Please use this identifier to cite or link to this item:
|Title:||Steroid: In silico heuristic target combination identification for disease-related signaling networks|
Dewey Jr., C.F.
|Keywords:||Drug target combination|
Loewe additivity theory
|Citation:||Chua, H.E.,Bhowmick, S.S.,Tucker-Kellogg, L.,Dewey Jr., C.F. (2012). Steroid: In silico heuristic target combination identification for disease-related signaling networks. 2012 ACM Conference on Bioinformatics, Computational Biology and Biomedicine, BCB 2012 : 4-11. ScholarBank@NUS Repository. https://doi.org/10.1145/2382936.2382937|
|Abstract:||Given a signaling network, the target combination identification problem aims to predict efficacious and safe target combinations for treatment of a disease. State-of-the-art in silico methods use Monte Carlo simulated annealing (mcsa) to modify a candidate solution stochastically, and use the Metropolis criterion to accept or reject the proposed modifications. However, such stochastic modifications ignore the impact of the choice of targets and their activities on the combination's therapeutic effect and off-target effects which directly affect the solution quality. In this paper, we present Steroid, a novel method that addresses this limitation by leveraging two additional heuristic criteria to minimize off-target effects and achieve synergy for candidate modification. Specifically, off-target effects measure the unintended response of a signaling network to the target combination and is generally associated with toxicity. Synergy occurs when a pair of targets exerts effects that are greater than the sum of their individual effects, and is generally a beneficial strategy for maximizing effect while minimizing toxicity. Our empirical study on the cancer-related mapk-pi3k network demonstrates the superiority of Steroid in comparison to mcsa-based approaches. Specifically, Steroid is an order of magnitude faster and yet yields biologically relevant synergistic target combinations with significantly lower off-target effects. Copyright © 2012 ACM.|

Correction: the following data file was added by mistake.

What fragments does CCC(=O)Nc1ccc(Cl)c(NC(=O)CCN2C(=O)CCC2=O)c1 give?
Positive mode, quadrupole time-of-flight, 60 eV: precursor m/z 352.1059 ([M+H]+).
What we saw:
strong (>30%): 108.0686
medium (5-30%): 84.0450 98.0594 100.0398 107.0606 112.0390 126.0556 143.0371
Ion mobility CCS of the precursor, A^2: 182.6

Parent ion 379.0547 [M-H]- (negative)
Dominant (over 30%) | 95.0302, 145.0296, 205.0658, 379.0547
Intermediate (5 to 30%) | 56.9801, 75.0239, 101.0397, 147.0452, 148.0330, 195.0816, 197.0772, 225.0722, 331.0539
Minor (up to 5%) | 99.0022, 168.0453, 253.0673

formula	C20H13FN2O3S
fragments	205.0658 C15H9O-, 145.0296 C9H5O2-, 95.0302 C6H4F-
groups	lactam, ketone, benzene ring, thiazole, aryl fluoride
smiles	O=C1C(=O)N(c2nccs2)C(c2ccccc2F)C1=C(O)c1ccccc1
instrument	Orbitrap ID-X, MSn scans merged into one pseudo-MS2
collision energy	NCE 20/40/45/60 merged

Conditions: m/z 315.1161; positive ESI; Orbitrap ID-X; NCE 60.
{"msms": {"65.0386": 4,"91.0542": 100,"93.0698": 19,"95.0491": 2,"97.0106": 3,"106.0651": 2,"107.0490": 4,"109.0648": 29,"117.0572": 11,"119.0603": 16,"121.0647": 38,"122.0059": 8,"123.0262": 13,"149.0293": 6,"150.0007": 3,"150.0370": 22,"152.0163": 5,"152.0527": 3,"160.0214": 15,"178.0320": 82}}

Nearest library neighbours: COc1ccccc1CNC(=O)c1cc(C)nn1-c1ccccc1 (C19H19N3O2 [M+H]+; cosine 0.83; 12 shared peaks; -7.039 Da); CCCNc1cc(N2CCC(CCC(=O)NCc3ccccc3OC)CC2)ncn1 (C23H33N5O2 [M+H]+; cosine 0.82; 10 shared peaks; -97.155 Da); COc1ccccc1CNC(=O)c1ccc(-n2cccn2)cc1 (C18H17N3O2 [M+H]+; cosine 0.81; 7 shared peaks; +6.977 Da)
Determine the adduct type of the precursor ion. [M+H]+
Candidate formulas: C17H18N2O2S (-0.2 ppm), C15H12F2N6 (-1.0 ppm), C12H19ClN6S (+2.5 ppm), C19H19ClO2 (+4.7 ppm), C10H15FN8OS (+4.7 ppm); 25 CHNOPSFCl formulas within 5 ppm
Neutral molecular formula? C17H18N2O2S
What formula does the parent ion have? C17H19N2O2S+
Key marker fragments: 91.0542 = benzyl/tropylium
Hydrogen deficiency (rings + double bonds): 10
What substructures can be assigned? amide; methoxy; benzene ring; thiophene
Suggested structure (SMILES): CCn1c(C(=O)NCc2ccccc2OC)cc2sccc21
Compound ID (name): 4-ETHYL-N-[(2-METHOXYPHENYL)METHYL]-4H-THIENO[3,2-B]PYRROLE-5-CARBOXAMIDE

|Source Title:||2012 ACM Conference on Bioinformatics, Computational Biology and Biomedicine, BCB 2012|
|Appears in Collections:||Staff Publications|
Show full item record
Files in This Item:
There are no files associated with this item.
checked on Nov 9, 2018
Items in DSpace are protected by copyright, with all rights reserved, unless otherwise indicated.